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Publication numberUS5299891 A
Publication typeGrant
Application numberUS 07/956,431
Publication dateApr 5, 1994
Filing dateOct 1, 1992
Priority dateJun 14, 1991
Fee statusPaid
Also published asCA2062191A1, CA2062191C
Publication number07956431, 956431, US 5299891 A, US 5299891A, US-A-5299891, US5299891 A, US5299891A
InventorsLeo Grosswiller, Walter G. Anders, Lawrence F. Mannella
Original AssigneeDiebold, Incorporated
Export CitationBiBTeX, EndNote, RefMan
External Links: USPTO, USPTO Assignment, Espacenet
Pneumatic tube system
US 5299891 A
Abstract
The present invention provides a pneumatic transfer terminal adapted to receive and dispatch a non-captive, tubular article carrier of predetermined length from and to a single pneumatic transfer tube. The terminal includes a carrier receiver having the internal chamber dimensioned to receive an article carrier therein and to position the carrier in operable alignment with the transfer tube. The carrier receiver includes a first opening for communicating the chamber with the transfer tube and a second opening for insertion and removal of the carrier into and from the chamber. A blower assembly is attached to the transfer tube and is operable to create a vacuum therein. A gate mechanism is operable to open and close the second opening. The gate means includes a generally planar gate movable between a first position where the gate mechanism covers the second opening and a second position wherein the gate is removed from the second opening. An actuator connects the motor to the planar gate.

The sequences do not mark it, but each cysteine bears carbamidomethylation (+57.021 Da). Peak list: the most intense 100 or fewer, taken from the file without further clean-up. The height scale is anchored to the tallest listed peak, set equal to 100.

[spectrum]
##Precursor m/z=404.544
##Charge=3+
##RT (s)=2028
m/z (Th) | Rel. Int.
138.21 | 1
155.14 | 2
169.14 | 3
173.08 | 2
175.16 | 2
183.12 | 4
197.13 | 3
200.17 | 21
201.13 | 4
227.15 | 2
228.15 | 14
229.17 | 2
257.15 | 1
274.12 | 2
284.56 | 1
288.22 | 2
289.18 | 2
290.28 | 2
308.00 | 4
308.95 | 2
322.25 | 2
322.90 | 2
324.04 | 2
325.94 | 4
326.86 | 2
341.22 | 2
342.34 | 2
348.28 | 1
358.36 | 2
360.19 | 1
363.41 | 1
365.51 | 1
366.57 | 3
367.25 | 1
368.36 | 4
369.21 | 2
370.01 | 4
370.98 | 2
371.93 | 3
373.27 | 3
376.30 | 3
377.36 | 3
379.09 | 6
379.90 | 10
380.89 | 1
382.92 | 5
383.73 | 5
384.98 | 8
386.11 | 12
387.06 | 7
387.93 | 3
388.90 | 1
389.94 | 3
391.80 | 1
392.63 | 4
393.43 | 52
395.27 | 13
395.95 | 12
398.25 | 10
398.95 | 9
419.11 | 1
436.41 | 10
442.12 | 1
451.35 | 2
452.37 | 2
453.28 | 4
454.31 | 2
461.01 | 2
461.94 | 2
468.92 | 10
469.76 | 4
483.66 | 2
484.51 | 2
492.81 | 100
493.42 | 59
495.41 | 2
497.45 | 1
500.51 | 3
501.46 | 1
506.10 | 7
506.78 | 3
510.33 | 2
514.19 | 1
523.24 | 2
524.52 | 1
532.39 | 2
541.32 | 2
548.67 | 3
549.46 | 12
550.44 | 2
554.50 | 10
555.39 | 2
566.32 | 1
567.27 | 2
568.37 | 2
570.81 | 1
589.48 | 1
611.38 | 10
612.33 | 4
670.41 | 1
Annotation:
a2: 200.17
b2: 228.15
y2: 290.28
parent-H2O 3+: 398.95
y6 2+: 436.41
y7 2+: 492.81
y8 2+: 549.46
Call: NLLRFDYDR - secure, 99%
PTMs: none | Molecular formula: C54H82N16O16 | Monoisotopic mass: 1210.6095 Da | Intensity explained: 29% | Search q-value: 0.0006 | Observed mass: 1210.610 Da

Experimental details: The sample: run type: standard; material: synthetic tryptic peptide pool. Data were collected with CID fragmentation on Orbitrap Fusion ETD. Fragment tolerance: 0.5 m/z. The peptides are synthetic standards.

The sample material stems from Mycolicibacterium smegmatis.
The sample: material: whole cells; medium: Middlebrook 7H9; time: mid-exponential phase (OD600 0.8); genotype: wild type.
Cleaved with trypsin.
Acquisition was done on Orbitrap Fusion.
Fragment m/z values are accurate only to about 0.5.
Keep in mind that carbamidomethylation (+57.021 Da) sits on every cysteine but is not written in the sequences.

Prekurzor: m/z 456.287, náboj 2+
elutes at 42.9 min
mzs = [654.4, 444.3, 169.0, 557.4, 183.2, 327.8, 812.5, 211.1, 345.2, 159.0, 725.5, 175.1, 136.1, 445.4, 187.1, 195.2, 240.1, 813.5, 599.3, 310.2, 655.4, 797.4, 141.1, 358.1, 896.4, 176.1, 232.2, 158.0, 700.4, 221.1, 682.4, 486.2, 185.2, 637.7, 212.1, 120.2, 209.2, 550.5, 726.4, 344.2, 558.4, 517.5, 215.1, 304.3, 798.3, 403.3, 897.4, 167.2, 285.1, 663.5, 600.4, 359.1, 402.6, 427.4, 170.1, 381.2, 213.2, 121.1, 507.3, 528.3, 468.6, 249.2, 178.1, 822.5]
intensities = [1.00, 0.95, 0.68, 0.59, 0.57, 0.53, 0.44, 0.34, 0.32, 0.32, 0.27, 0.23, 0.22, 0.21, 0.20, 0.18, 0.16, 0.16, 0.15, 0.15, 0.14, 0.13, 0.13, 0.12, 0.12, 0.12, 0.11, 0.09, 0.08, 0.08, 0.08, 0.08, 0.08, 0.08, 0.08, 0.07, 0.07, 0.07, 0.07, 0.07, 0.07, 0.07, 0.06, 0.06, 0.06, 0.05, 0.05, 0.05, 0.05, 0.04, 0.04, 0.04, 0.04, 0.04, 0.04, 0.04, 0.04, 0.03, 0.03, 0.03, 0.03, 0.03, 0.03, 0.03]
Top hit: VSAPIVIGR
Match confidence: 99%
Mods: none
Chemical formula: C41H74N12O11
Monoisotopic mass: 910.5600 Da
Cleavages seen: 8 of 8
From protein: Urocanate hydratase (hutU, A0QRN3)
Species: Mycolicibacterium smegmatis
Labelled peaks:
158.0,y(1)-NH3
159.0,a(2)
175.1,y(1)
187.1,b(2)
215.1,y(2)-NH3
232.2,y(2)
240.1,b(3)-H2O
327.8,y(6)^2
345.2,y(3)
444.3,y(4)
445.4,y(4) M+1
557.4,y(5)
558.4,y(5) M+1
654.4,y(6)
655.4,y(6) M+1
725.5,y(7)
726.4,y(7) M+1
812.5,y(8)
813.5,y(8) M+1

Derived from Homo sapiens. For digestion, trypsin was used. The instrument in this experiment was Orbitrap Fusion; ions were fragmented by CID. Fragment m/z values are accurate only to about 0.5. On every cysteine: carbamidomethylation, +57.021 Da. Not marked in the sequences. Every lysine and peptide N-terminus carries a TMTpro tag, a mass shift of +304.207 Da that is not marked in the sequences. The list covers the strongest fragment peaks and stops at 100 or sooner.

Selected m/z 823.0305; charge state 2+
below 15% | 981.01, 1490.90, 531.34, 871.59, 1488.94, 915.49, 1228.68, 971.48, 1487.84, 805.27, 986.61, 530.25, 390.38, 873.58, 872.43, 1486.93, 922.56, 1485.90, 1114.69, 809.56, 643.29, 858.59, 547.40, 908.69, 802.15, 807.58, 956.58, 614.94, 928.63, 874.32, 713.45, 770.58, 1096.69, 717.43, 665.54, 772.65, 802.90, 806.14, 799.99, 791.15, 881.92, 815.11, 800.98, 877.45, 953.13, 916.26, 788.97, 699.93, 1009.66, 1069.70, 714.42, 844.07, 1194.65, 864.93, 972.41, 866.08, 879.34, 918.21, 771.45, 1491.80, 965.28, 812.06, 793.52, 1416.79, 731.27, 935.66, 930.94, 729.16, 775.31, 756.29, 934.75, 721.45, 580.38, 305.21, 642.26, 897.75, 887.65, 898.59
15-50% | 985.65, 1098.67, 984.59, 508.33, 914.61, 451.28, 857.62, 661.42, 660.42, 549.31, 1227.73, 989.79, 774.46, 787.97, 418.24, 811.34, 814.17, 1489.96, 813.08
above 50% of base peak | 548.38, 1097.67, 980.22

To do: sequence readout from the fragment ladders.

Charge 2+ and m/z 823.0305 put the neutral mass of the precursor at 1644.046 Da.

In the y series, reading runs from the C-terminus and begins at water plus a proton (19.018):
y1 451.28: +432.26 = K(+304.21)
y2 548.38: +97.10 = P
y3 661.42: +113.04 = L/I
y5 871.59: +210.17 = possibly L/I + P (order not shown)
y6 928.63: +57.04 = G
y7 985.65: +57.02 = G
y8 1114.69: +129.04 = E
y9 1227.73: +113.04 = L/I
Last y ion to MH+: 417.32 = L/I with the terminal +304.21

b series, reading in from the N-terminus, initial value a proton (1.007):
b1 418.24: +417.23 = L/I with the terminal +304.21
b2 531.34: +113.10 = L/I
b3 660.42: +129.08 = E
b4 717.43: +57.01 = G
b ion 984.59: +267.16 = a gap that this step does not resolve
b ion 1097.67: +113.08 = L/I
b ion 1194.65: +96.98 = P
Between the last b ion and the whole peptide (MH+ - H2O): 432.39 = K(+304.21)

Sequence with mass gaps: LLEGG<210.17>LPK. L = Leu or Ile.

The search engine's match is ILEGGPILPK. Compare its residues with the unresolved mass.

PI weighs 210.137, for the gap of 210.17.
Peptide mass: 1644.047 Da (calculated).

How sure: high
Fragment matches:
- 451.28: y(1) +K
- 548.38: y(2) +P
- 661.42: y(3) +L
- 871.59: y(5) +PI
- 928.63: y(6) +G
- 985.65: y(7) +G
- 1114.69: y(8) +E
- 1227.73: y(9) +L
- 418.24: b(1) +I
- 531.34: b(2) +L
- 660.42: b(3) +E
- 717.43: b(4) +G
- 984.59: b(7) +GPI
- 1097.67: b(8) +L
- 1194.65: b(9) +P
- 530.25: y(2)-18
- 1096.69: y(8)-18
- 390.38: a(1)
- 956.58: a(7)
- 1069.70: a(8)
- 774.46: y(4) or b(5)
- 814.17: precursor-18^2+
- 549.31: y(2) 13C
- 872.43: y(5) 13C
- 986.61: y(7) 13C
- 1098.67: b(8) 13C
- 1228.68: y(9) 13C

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Claims(16)
We claim:
1. A system for pneumatically transferring articles between two spaced-apart locations comprising:
a first terminal and a second terminal each having a carrier access opening therein;
an overhead transfer tube connecting said first terminal to said second terminal;
a non-captive, tubular carrier positionable within said transfer tube to be pneumatically transferred through said tube between said first and second terminals, said carrier being manually insertable into and removable from said terminals through said access openings;
a gate mechanism on each of said terminals including a generally planar gate member movable between a first position closing said access opening and a second position removed from said access opening, and reversible drive means operable to move said gate member between said first position and said second position;
a first blower assembly attached to said transfer tube above said first terminal and a second blower assembly attached to said transfer tube above said second terminal, said blower assemblies operable to create a vacuum in said tube; and
circuit control means operatively connected to said reversible drive means and said blower assemblies operable to transfer said carrier through said tube from one of said first and second terminals to the other of said first and second terminals by:
1) activating said drive means on said one of said first and second terminals to move said gate member to said second position to create atmospheric pressure behind said carrier;
2) activating said drive means on said other of said first and second terminals to move said gate member thereon to said first position, and